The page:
Pollination Guidelines for Fruits in Alberta

APPLES  (Malus) In order to have fruit, you need a second tree for cross pollination within 150 m of your tree.  Most apples can by pollinated by insects carrying pollen from a neighbor’s tree.  Flowering crabs can pollinate if they produce fruit and flower at the same time as your apple tree.  A few varieties of ornamental flowering crabs, such as Spring Snow have sterile pollen and do not produce fruit, and therefore do not pollinate.  Trees of the same variety cannot pollinate each other.  i.e.) a Goodland Apple will not pollinate another Goodland Apple.  Plant in full sun with well-drained soil.

APRICOTS  (Prunus mandshurica)   Needs a pollinator and  are more dependable if other varieties or Nanking cherry are nearby.  Requires full sun and good moisture but not standing water.

BLUEBERRIES  (Vacinium)    Are self-pollinating, but two or more varieties may produce larger, sweeter berries.  Plant in partial shade with acidic, peaty moist soil.

CHERRIES  (Prunus)  Are self-pollinating and only one tree is needed for fruit production. Fruit sweetens as it turns a darker red.  Plant in full sun with well-drained soil. Hardy Prairie varities includes Evans and Carmine Jewel.  A new Romance series from the Uiniversity  of Sask. unclude, Juliette, Romeo, Cupid, Valentine and Crimson Passion.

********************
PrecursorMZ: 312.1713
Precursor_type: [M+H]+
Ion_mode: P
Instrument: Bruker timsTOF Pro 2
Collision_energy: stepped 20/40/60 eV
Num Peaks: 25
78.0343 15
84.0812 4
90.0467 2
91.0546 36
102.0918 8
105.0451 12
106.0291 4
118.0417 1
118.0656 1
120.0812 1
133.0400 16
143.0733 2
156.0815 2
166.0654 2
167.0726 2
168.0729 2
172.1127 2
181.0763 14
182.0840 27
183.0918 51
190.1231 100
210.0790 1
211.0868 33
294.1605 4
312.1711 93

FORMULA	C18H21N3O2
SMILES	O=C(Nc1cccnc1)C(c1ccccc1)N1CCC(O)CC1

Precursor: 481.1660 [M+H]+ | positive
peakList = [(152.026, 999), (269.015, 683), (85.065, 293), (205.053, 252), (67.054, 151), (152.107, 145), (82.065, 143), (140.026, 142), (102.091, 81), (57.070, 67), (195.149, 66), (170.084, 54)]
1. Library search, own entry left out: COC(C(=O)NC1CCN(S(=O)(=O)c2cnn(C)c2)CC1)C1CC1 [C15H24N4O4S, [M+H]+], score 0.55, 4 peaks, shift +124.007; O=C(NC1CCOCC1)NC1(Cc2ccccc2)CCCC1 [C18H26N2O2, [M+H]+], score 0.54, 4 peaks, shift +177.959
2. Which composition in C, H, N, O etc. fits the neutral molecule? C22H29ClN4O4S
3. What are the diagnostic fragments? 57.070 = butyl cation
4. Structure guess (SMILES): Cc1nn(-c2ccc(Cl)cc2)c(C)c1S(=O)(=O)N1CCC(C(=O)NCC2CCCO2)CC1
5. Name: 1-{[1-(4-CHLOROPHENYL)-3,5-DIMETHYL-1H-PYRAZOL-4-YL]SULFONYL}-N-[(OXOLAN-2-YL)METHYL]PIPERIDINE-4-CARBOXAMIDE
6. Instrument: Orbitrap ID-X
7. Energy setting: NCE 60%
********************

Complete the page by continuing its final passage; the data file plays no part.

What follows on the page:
CURRANTS, GOOSEBERRIES & JOSTA BERRIES (ribes)  are self-pollinating.  If grown near other ribes, yields are better.  Black currants will not cross pollinate with red or white currants and the reverse is also true.  Plant in full sun with adequate air circulation.

GRAPES  (Vitis)  Are self-pollinating but having 2 or more varieties ensure pollination.  Regular pruning is essential for good fruit production.  At the end of June, remove all suckers from the base of leaves.  Remove ends of canes two to three leaves past the last fruit cluster and remove all non-producing canes.  Requires full sunlight (southern exposure)

HASKAP or HONEY BERRIES  (Lonicera)   Require a pollinator to produce fruit. One pollinator can pollinate up to 5 plants.  Does not like very wet soil and requires a well-drained site.  Varietes include Tundra, Borealis, Berry Blue, Svetlana.  The Univeristy of Sask. are crossing varieities and there have been many new introductions recently.

PEAR  (Pyrus)  Cross pollination required.  Fruit production increases if crossed with another variety.  Full sun and well drained soil

PLUMS  (Prunus)  Each variety requires a specific pollinator.  For cross pollination to occur, you must have two varieties that bloom at the same time. and within a city block. Brookgold       Pollinator =  Bounty, Dandy or Nanking Cherry

Brookred        Pollinator = Opata or Pembina

Pembina         Pollinator = Brookred or Opata

RASPBERRIES (Rubus) – Self-pollinating.  Fruit is produced on second year canes, which then die.   Prune dead floricanes canes at the base after harvest.   They are a root crop that send up new shoots; so stay on top of your patch by thinning  some of the new canes, resulting in more light, air circulation and food for bigger, better berries.  Full sunlight and good moisture are required.

SASKATOONS  (Amelanchier)  These are self-fertile and require full sunlight for maximum fruit production. 

STRAWBERRIES (Fragaria)  They are self pollinating.  Require full sun and well-drained soil.